There are the Naïve Realists who think that what is available to the senses or potentially available to the senses is all that there is.
And then there are those who think that alongside or in addition to all that empirically available stuff, there is another world (or other worlds) of the unseen.
Let’s call the first group the nonbelievers and the second the believers.
The believers come in immense variety. From the time of the origins of the first archaeological remains of human civilizations down to the present day, there have been, literally, many hundreds of thousands of belief systems regarding the ordinarily unseen—belief systems involving spirits that live within things in the natural world, disembodied spirits of ancestors existing alongside us, and a rich phantasmagoria of gods and demigods and demons and other magical beings–Tiamat and Marduk, Isis and Hecate and Bastet, YHWH and the Nephilim, the Aeons and the Rex Mundi, Ananzi and White Buffalo Woman, Cernunnos and Brigid, ogres and trolls and fairies in the garden, the machine elves of Terrence McKenna’s psychonautic excursions on dimethyltriptamine.
From the beginning, people seem to have imagined (?) unseen spirits that inhabited physical things—rivers, mountains, oceans, plants, people, and nonhuman animals, for example. But also, from time immemorial, they imagined (?) unseen worlds that were separate parts of this one world (universe) that we live in. The Anglo-Saxons talked of the middengeard (the “middle Earth”) between heaven above and hell below. Ancient Chinese, and some of the Greek Gnostics, imagined vast numbers of heavens “up there.” Many peoples placed their realms of the gods atop high mountains or in the clouds or across the sea on some island. Many cultures had their chthonian deities, ones who inhabited realms under the ground—the world of the Hindu Nagas, for example, or the realm of Hades, or the cave beneath the bog of Grendel’s mother, who may have been the ancient British goddess Nerthus made demonic in a Christian retelling. These abodes of the gods were unseen but potentially seeable, if only you got there, to that place.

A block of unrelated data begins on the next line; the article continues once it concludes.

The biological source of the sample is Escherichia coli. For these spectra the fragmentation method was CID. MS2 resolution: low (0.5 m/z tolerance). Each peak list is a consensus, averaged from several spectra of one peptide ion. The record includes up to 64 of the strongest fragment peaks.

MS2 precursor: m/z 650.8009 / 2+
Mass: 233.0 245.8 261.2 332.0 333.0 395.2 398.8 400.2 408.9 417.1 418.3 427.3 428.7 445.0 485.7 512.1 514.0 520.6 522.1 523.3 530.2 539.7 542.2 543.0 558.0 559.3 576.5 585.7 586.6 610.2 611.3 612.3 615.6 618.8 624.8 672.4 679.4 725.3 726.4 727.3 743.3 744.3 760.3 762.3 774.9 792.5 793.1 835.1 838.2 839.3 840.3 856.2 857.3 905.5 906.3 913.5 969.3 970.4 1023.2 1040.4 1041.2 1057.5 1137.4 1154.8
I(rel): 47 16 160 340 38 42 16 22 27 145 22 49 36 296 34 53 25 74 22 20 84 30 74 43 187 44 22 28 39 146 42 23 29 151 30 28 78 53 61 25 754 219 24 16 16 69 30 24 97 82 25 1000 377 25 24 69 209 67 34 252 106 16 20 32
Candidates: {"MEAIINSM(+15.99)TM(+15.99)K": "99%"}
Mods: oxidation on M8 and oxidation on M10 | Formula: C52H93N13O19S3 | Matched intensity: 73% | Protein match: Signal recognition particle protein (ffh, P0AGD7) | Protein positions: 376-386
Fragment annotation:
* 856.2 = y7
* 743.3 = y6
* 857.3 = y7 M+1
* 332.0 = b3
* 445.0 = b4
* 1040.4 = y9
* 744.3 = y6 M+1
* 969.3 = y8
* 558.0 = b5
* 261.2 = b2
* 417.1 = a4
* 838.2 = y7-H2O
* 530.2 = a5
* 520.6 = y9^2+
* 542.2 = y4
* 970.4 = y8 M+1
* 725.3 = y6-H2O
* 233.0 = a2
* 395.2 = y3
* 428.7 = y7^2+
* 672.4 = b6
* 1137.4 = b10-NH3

Increasingly, as we have plumbed the whole of the Earth, from the summits to the depths, and have come to understand, better, what is in the heavens above us and under the ground beneath our feet, those who believe in the unseen have retreated to the less physical instantiations of their other worlds. These modern believers are of the “spirit within” camp. Their unseen worlds are invisible universes, spirit worlds, that exist—somewhere else—in parallel to our own or in some other dimension or within things, somehow. The entities who live in that spirit world, they say, might be all around us right now. You might, for example, hold a séance or take a drug or pray and talk to them.
Now, the nonbelievers like to point out that despite the certainties that believers tend to have about their unseen worlds, their views are innumerable and mutually inconsistent and can’t all be right, and it’s not exactly easy to produce EVIDENCE about any of these unseen worlds, and so no compelling reason to believe in any one of them, at least no reason that an impartial observer would have to accept. And the nonbelievers are frankly astonished, by and large, that at this late date in human history, there are still large numbers of people who believe in unseen worlds and unseen entities, who talk to them regularly, for example, and take guidance from them. In short, the nonbelievers think it really peculiar that so many people continue, in a scientific age, to hold fantastic ideas involving the unseen. And they are horrified that folks whom they consider so gullible and superstitious, people who sometimes talk to invisible friends, are nonetheless trusted with positions of power and authority.
I do understand that point of view. I even sympathize with it, for in doing so, I am sympathizing with the view held by my own younger self. But here’s a problem for it, a really big problem, it seems to me: